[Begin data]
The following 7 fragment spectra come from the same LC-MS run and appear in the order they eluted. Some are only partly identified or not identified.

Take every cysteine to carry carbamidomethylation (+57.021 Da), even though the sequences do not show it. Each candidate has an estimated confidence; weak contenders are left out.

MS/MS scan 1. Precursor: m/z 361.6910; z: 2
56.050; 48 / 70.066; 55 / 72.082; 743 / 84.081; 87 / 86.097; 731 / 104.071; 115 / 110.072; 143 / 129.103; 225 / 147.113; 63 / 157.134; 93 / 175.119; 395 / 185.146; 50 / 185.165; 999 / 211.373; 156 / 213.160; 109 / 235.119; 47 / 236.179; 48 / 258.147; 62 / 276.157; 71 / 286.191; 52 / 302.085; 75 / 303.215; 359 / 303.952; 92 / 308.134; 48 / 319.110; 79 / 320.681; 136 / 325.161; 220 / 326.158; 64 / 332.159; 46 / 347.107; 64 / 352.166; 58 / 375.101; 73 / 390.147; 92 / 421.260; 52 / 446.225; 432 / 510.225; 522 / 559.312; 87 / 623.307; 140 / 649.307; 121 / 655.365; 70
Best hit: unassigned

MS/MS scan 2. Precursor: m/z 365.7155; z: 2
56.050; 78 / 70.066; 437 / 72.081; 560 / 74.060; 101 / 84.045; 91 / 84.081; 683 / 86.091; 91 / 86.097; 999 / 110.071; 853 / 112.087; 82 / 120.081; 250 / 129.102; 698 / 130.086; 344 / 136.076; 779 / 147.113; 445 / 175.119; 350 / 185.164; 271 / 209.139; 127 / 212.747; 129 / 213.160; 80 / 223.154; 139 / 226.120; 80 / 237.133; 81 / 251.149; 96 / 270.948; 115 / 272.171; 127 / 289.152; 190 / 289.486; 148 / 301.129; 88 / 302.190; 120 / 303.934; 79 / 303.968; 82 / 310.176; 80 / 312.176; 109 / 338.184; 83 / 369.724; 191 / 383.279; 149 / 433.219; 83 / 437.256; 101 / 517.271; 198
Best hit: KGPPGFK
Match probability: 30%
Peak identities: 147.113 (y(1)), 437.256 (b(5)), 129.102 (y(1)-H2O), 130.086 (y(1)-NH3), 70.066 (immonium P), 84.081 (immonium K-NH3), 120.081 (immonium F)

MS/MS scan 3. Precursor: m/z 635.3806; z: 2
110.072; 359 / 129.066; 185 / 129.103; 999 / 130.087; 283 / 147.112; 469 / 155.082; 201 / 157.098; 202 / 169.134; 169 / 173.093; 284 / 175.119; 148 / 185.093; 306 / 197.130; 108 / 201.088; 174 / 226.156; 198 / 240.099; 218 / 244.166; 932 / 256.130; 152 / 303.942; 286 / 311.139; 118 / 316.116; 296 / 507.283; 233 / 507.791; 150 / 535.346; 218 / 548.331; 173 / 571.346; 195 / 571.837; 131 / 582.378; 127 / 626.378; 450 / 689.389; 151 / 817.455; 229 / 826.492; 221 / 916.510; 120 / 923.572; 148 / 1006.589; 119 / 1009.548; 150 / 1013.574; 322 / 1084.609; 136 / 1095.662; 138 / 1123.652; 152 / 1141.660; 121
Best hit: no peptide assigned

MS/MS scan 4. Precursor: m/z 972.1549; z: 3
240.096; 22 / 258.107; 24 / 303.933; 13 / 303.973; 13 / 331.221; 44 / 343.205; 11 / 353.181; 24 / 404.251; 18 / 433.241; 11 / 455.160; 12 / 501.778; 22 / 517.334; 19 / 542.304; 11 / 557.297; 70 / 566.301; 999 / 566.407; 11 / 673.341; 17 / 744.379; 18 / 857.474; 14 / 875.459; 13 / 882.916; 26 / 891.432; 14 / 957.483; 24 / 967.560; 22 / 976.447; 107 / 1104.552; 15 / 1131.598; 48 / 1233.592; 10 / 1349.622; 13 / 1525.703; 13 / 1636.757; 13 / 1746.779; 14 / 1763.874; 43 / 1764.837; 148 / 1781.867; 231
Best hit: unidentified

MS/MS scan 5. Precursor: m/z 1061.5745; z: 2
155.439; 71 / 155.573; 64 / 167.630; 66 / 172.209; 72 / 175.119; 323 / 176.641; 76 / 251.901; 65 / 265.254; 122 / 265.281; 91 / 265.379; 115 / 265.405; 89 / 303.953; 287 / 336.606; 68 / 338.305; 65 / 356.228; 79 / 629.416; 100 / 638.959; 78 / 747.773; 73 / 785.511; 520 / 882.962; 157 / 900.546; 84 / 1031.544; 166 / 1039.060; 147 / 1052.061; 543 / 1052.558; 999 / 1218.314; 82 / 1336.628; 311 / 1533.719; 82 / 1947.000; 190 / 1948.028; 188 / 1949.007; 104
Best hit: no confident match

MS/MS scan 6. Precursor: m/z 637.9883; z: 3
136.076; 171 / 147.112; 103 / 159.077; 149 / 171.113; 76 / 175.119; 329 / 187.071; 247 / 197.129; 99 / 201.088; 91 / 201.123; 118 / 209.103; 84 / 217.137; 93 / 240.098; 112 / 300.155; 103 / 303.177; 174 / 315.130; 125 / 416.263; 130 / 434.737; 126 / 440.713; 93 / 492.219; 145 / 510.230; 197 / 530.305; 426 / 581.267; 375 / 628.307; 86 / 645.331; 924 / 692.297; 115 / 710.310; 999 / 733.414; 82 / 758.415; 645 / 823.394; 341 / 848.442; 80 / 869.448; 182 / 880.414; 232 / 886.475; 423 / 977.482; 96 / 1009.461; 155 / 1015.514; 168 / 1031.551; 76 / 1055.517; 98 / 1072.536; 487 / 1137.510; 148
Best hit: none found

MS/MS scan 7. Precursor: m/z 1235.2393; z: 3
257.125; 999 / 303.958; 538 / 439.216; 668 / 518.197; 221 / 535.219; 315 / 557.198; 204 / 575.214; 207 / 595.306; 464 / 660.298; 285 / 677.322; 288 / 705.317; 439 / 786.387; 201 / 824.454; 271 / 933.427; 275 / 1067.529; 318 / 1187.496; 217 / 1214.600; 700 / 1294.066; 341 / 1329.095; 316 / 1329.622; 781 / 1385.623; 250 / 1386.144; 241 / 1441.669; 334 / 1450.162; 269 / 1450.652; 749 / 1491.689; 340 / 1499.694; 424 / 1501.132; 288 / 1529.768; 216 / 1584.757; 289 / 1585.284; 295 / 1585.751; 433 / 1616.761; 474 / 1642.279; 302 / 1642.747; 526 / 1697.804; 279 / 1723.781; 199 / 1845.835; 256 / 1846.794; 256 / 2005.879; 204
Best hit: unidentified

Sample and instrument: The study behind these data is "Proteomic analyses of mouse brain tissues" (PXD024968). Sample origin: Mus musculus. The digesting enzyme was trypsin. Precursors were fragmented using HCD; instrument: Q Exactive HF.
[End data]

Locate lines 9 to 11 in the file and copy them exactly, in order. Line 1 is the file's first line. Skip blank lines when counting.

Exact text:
Match probability: 30%
Peak identities: 147.113 (y(1)), 437.256 (b(5)), 129.102 (y(1)-H2O), 130.086 (y(1)-NH3), 70.066 (immonium P), 84.081 (immonium K-NH3), 120.081 (immonium F)

MS/MS scan 3. Precursor: m/z 635.3806; z: 2